You Happy About Malloy’s Budget Proposal?

Municipal budgets are often at the mercy of state spending. Governor Dan Malloy’s budget proposal will certainly engage education advocates upset about flat funding of traditional education while increasing support to charter schools that operate independently from traditional school districts. Malloy’s budget is now in the hands of the state legislature.

This is an an election year for Mayor Bill Finch and he’ll want all the state resources possible to hold the line on taxes. Finch issued this statement in response to the governor’s proposal:

“We thank Governor Malloy for continuing to help us make smart investments in Bridgeport’s future. In his budget, he maintains funding for the Park City and further invests in our city’s rail capabilities, which helps make our city increasingly business friendly. He also cuts the sales tax, which benefits hardworking Bridgeport families. And, he’s modernizing Connecticut’s laws to help our small businesses compete with neighboring states. His guidance and leadership have been a major reason why Bridgeport is getting better every day.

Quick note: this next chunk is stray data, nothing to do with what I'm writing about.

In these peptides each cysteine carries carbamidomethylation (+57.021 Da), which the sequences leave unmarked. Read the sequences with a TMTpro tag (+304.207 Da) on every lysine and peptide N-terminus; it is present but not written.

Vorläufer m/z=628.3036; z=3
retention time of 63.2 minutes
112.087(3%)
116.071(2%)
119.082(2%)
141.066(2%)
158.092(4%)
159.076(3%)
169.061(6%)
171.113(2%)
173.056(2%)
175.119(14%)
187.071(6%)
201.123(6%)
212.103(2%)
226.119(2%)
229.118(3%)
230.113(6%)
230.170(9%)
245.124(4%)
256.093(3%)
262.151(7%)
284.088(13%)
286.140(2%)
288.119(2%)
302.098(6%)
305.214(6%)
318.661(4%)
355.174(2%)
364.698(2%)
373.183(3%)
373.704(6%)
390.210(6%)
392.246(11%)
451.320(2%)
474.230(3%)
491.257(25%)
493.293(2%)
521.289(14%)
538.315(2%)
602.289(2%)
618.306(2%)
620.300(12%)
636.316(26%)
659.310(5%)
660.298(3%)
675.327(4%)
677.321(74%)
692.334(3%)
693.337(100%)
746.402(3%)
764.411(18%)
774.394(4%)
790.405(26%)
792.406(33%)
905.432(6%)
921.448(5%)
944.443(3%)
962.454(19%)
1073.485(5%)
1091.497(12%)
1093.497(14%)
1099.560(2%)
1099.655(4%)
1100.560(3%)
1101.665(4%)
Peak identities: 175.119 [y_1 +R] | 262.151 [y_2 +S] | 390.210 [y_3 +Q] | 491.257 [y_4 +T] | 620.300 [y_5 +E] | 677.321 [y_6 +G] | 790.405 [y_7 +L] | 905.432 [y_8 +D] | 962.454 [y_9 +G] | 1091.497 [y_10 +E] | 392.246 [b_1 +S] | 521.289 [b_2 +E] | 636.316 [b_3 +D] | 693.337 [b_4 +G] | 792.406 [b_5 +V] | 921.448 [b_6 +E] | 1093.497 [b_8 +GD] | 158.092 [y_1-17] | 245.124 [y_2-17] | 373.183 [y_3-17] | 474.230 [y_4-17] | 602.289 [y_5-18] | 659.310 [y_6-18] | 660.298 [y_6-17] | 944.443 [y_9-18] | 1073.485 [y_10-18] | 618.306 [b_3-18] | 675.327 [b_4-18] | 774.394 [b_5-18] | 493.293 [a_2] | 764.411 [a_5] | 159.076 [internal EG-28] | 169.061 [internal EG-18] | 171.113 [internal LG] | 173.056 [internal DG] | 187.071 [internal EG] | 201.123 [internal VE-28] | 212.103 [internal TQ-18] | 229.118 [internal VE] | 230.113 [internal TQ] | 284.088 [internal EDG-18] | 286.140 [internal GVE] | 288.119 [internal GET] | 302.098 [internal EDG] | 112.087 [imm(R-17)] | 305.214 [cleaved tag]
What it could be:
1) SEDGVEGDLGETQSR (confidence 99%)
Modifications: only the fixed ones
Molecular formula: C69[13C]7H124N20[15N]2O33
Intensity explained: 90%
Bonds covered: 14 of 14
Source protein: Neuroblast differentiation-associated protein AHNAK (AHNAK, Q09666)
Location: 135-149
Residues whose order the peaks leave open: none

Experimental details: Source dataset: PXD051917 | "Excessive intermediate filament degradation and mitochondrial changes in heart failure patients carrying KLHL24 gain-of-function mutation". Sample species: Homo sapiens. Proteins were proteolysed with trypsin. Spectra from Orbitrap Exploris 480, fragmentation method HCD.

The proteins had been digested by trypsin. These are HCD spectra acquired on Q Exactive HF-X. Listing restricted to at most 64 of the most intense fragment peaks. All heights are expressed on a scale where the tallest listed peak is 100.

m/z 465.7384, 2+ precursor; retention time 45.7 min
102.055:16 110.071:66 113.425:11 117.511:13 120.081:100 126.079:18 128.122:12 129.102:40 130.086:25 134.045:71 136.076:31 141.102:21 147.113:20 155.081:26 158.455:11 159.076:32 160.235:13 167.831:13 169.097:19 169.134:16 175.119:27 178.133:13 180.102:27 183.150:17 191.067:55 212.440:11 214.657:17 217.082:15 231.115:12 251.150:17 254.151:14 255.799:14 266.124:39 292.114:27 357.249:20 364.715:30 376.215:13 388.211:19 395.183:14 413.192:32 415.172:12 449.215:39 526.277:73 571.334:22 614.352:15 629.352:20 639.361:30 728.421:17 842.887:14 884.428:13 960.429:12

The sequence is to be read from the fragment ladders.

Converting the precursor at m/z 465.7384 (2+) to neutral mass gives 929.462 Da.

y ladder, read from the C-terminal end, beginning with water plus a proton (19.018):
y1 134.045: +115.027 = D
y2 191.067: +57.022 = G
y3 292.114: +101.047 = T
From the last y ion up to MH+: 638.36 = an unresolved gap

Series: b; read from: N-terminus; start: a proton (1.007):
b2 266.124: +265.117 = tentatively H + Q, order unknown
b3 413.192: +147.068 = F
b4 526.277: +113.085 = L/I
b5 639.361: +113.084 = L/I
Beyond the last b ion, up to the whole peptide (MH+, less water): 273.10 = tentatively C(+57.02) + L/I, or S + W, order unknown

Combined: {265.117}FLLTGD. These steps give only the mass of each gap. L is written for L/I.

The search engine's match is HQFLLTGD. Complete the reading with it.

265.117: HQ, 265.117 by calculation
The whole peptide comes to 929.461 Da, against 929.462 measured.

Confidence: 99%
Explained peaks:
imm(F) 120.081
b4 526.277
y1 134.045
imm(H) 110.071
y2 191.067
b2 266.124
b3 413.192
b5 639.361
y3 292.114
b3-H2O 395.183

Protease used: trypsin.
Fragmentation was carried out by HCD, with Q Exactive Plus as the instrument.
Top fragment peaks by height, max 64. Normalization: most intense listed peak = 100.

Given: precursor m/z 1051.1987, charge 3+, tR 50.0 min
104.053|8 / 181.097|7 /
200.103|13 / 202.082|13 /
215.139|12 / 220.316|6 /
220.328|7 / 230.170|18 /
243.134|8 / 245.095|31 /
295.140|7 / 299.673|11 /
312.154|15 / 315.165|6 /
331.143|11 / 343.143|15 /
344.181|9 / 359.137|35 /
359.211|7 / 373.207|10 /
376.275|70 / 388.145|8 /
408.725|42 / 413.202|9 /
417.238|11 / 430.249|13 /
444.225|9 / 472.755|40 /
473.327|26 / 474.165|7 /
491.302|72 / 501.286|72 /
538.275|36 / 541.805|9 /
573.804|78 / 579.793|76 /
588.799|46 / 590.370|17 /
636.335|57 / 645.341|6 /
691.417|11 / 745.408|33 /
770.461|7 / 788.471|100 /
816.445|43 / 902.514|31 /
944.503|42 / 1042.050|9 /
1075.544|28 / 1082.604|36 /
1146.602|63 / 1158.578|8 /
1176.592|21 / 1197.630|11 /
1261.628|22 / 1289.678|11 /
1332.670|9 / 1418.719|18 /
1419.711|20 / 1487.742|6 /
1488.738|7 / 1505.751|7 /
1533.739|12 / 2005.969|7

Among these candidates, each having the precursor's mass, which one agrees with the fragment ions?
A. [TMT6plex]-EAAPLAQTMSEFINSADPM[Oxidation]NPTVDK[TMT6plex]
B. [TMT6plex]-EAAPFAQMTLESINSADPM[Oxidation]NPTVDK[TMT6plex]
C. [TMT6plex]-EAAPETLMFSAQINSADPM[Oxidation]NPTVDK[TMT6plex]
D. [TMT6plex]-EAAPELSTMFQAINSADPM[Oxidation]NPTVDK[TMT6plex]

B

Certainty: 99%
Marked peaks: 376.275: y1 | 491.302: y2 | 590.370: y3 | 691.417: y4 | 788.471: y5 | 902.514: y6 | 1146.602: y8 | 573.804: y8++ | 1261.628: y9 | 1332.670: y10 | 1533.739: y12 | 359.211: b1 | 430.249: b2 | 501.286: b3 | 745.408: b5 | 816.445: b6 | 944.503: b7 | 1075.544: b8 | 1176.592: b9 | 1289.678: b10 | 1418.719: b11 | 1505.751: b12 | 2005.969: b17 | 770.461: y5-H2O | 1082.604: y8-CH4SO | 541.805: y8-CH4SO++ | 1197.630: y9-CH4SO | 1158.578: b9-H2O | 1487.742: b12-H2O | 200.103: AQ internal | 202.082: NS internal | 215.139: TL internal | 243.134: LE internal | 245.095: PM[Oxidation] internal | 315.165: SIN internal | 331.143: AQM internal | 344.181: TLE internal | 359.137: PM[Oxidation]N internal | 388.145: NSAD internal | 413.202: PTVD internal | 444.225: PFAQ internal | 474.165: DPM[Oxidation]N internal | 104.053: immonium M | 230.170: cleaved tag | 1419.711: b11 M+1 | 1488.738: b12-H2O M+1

From Malloy:

Governor Dannel P. Malloy today announced an ambitious agenda to transform Connecticut’s infrastructure, overhaul the sales tax to bring it to the lowest level since 1971, support our municipalities and classrooms, and further a Second Chance Society that would help those who have erred be productive members of the economy.

• SMART SPENDING: Spending remains under the spending cap, with a total increase of just 3.1 percent from the prior fiscal year–far below the previous administration, when spending grew an average of 4.2 percent.
• SUPPORT FOR CLASSROOMS: Our public schools are protected in this budget